Romany Thresher

  • Hi Romany

    This is certainly true. When I work with people turning around their sales fortunes, a key element is to get them to focus on what they want and not what they fear. When one’s pre-dominant thought is on what will happen if I do not earn enough money to pay the mortgage then its tends to cause a downward spiral. You will not believe how subtle and yet effective making the shift is ….or maybe you would!!

    The other focus change that has a dramatic impact is narrowing the focus. I ask people what they specialise in and they give me a laundy list. The logic is ‘Cast your net wide and you will catch plenty of fish’ Unfortunately the opposite is true. The more of a specialist a small business becomes (ie the more focused they are) the more successful they become.

    Why focus works is, quite frankly, irrelevant. The fact is, it does work and when you lose focus it is hard to help one’s self to restore it

    Best wishes

    Richard White
    The UK’s leading free sales training resource for non-sales people

  • Hi Romany

    I think you’re right and that we’re actually in agreement.

    And I believe three things combined have a huge influence.

    Phil Gosling, a respected home publisher, tells a story about someone in a travel agency:

    Customer: “I want to go somewhere warm and sunny.”
    Agent: “Certainly, sir. Where do you particularly fancy?”
    Customer: “Oh, I haven’t really thought about it, as long as it’s warm and sunny…”
    Agent: “And when were you thinking of going?”
    Customer: “I don’t really know, it doesn’t matter, as long as it’s warm and sunny while I’m there…”

    The point here, as we can see, is that the goal is too woolly. It needs to be much more specific.

    The next is that it needs to be important to the individual, not “it would be nice if…”, or “I suppose I should…”. My partner’s daughter decided at the age of about five that she was going to be a doctor. Not that she wanted to be – she was going to be – and she didn’t know anything about words like “vision” or “goals”.

    And the third, as you rightly say, is that you have to be prepared to focus on it, work for it and make sacrifices. Said daughter was accepted by the best high school in her area at age eleven and, once there researched which subjects would get her into the college of her choice and majored in them.

    She discovered that the best ones factored in how well-rounded students were into their selection process as well as their academic grades so, as she loved music and competitive sport, she strove to combine both with consistently working hard at her academic subjects.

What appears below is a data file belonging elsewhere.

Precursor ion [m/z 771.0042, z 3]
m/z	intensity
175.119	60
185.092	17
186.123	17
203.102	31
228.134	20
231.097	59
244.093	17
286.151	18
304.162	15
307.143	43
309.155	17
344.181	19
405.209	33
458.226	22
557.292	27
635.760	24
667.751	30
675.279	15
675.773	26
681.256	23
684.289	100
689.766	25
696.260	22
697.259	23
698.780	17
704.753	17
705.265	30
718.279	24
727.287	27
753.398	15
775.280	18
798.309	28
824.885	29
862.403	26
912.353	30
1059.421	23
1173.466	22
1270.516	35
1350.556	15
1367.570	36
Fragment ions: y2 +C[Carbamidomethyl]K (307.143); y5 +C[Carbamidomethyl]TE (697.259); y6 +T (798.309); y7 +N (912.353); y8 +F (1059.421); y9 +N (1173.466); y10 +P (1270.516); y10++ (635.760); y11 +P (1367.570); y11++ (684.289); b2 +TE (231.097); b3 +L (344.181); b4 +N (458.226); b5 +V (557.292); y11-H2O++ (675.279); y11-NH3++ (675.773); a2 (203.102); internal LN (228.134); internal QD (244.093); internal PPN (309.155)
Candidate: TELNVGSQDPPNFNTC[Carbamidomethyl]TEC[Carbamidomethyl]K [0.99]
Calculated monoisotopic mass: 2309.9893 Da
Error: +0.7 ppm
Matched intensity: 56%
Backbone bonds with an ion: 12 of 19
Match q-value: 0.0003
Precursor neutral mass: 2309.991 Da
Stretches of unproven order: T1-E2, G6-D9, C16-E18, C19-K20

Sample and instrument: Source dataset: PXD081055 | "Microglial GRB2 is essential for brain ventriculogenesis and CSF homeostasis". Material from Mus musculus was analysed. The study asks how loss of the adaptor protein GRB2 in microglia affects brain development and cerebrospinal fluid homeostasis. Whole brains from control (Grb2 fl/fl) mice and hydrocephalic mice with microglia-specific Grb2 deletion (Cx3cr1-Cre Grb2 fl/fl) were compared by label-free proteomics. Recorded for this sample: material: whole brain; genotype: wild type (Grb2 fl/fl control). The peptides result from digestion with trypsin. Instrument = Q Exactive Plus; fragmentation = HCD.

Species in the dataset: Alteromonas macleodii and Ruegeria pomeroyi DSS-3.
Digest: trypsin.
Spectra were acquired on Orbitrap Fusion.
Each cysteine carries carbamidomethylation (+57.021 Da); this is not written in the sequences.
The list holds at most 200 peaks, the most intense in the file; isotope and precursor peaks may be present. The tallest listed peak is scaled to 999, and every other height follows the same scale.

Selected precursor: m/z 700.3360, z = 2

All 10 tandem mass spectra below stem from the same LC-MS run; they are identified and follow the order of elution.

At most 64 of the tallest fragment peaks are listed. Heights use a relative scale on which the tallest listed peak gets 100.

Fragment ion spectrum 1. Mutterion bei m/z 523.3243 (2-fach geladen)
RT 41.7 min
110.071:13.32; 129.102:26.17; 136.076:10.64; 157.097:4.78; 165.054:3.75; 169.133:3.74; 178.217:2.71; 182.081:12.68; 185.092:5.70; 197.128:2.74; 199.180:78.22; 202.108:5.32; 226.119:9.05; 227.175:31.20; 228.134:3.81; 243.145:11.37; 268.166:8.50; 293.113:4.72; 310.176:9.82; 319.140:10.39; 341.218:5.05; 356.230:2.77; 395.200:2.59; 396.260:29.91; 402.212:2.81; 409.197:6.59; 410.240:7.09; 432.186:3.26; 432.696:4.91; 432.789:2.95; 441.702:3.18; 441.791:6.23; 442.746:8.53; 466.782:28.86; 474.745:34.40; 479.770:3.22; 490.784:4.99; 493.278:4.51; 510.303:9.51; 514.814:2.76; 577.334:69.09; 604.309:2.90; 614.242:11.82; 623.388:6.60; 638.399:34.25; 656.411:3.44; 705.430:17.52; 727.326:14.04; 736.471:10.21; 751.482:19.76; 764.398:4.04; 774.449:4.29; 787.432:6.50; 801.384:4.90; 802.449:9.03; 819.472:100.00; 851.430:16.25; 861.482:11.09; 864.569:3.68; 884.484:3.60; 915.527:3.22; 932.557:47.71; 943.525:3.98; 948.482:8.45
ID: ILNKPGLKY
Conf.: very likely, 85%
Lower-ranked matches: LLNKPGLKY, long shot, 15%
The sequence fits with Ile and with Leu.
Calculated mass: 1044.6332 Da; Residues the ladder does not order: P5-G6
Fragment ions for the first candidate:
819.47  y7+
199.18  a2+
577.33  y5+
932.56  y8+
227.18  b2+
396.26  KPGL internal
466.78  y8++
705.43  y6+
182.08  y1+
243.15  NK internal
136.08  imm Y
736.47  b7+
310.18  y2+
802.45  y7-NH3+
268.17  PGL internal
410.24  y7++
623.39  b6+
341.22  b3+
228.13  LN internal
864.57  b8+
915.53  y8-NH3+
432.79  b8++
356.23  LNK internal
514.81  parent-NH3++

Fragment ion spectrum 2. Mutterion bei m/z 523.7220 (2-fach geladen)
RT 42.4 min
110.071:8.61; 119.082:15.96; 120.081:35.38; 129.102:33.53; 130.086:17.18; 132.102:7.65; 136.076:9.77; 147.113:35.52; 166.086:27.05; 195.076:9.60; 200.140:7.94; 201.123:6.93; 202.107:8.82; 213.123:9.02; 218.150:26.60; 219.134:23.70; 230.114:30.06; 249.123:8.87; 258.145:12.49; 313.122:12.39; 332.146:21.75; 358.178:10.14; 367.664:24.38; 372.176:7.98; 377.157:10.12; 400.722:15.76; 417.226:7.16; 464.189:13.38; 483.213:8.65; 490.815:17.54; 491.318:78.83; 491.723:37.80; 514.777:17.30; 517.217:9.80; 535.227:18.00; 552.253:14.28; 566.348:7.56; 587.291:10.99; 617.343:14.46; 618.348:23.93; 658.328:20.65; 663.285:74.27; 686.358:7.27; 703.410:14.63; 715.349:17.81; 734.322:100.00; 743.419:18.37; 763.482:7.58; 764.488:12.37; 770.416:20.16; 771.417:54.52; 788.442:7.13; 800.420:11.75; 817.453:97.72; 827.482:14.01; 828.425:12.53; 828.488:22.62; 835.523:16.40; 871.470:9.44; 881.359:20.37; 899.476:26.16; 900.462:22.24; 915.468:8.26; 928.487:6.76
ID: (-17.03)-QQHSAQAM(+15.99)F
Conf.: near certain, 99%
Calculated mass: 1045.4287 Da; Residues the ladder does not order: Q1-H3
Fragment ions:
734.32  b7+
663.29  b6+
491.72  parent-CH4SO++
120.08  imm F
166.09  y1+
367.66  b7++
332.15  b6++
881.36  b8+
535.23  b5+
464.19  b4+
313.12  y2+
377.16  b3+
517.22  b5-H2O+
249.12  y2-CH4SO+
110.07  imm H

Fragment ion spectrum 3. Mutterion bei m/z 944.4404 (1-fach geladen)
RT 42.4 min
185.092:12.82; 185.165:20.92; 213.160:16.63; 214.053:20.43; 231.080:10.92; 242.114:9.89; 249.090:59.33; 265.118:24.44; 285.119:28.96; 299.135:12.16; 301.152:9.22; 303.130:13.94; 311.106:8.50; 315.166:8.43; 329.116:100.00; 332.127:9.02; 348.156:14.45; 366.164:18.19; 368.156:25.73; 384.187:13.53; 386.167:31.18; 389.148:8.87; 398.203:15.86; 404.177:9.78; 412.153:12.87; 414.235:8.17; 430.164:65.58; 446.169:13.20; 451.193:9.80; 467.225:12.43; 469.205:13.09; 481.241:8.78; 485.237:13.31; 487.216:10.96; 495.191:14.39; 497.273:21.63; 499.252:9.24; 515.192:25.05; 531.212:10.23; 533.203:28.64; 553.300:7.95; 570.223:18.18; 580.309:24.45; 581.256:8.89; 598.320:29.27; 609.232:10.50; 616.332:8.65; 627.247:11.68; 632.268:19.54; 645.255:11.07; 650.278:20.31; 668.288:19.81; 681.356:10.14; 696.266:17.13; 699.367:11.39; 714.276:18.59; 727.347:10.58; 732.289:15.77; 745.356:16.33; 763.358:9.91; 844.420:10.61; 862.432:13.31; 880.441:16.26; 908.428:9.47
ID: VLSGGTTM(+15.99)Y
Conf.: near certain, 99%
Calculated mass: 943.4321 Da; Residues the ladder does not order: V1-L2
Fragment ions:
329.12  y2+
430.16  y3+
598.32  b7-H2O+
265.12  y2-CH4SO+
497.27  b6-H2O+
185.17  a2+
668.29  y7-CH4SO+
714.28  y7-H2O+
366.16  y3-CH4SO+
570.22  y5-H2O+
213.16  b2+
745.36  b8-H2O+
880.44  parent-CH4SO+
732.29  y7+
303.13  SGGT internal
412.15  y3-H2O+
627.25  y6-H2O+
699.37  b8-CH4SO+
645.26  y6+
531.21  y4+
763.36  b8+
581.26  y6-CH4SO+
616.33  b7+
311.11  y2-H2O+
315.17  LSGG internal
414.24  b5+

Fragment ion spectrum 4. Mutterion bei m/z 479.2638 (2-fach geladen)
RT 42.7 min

Despite contracting glandular fever (which sapped her energy and concentration) in her penultimate year at high school she passed her final exams and was accepted by her first choice medical college.

    She continued setting goals for herself throughout medical school, over and above the necessary standard to qualify as a medical practitioner. And now she is not only a doctor but also a qualified surgeon.

    Without putting labels on any of it she had her eyes totally focused on her vision and her goals to attain it. She continuously devised objectives and tactics to reach the next goal and, even when times got really tough, she didn’t waver from her path.

    (By the way, she also rowed for her medical school [as in using oars, not arguing], and is an accomplished piano, saxophone and clarinet player).


  • Mark Perl says:

    Romany I’m with you.

    I like to keep it REALLY simple, ‘cos we’re famous for making EVERYTHING complicated.

    Two key points:

    1st:- If you’re happy with what you’ve got, keep doing what you’re doing.
    If not, then you HAVE to change the input – SIMPLE

    2nd:- What you think about & thank about, comes about ! – SIMPLE

    In answer to Linda’s comment on the efficacy of goal setting – most subscribe to this on an intellectual level but few if they were being honest, have the discipline to actually write them down or work with them.
    If not done right, goals are no more than cigarette smoke, disappearing from our sight in an instant and therefore of no worth.

    People, young and old, male and female, make and lose money, rise to fame and fall from grace both in good times and bad.

    Simply put, most cannot shoulder the responsibility that their fate is in their own hands. The responsibility of that is too much for the many.

    You can either react to everything around you, like a cork amongst the waves or you can create the situations and circumstances you want in your life. It’s up to you.

    It’s SIMPLE, but granted, it’s not easy – but then nothing of value was ever achieved without effort.

    Take ownership.

    It’s all a choice.

    ………… what will yours be, today, I wonder?